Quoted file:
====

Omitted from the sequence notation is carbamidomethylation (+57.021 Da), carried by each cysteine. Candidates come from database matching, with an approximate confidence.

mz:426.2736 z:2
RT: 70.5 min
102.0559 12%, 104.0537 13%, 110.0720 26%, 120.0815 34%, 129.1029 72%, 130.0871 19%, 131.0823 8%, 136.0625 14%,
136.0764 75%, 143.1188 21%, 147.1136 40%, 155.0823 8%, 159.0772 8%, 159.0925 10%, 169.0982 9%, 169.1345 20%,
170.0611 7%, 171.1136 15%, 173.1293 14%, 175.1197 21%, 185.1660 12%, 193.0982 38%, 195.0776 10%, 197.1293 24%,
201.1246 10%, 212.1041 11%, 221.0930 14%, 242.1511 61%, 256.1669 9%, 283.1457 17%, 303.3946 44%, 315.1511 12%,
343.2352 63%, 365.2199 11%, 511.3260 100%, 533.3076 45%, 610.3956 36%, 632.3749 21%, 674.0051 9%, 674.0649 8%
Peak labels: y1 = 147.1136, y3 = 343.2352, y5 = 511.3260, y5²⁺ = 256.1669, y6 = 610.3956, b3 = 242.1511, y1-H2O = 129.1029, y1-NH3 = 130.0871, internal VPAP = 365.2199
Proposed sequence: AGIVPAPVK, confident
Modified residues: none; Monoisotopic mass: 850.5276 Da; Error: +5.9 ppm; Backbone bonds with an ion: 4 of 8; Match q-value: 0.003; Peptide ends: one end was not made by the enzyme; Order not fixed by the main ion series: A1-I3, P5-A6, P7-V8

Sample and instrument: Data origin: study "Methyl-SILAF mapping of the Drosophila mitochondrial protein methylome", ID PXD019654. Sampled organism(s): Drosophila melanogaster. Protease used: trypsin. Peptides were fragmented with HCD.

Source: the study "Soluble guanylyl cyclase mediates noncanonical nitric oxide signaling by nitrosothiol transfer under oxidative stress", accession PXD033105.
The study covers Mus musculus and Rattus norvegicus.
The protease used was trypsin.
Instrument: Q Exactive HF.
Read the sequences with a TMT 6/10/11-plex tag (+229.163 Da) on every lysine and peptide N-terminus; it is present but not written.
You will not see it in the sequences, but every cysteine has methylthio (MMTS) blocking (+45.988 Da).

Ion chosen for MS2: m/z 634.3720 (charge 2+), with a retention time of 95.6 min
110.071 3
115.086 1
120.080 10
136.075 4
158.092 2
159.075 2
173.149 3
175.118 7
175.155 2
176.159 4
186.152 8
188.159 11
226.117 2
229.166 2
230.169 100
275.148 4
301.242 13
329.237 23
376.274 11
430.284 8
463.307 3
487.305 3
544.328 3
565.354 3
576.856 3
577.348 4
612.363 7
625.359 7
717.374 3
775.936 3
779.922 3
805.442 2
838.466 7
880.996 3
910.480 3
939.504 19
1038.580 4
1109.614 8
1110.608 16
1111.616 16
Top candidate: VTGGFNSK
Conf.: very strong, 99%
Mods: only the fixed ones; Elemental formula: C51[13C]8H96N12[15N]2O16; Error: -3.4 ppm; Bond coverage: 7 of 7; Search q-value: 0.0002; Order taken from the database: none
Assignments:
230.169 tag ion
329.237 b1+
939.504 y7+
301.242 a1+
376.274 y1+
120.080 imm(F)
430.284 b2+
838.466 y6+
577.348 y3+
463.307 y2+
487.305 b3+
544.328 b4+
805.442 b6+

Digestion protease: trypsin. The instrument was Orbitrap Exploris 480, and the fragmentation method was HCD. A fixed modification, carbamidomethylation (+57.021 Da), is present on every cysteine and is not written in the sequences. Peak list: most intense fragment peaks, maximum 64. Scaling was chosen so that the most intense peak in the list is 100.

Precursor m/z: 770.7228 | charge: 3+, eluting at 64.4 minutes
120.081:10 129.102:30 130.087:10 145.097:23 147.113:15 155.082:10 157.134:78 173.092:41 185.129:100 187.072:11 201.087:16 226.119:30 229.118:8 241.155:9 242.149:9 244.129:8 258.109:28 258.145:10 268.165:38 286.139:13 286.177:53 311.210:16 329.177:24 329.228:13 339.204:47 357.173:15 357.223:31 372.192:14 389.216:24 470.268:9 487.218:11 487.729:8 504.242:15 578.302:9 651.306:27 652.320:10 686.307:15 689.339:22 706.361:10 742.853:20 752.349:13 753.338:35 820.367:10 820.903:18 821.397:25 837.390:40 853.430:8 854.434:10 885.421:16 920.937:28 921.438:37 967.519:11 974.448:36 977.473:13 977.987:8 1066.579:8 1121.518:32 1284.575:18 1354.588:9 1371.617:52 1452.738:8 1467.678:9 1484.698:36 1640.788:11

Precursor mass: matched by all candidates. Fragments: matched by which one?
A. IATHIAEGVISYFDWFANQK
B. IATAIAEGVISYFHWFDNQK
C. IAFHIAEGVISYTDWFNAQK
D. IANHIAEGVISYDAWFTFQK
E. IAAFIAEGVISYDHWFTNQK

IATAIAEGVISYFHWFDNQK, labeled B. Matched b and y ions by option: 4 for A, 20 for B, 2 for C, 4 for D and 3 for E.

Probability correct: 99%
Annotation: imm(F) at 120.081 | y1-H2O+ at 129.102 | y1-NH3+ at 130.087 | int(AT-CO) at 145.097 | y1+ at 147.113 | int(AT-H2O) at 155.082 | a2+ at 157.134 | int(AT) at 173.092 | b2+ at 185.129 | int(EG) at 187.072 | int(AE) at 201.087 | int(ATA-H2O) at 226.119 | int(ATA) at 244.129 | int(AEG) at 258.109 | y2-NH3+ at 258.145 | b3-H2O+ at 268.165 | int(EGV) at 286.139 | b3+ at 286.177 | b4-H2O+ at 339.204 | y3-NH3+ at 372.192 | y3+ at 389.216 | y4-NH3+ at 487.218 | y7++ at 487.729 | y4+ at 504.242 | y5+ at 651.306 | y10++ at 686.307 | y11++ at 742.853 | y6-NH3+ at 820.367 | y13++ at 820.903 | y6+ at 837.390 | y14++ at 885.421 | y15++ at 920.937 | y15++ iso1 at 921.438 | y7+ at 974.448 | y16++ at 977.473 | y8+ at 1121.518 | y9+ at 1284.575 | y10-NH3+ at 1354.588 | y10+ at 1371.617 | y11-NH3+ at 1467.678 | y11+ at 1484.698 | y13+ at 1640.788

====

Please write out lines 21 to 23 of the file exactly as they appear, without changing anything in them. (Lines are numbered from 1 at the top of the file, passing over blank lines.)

115.086 1
120.080 10
136.075 4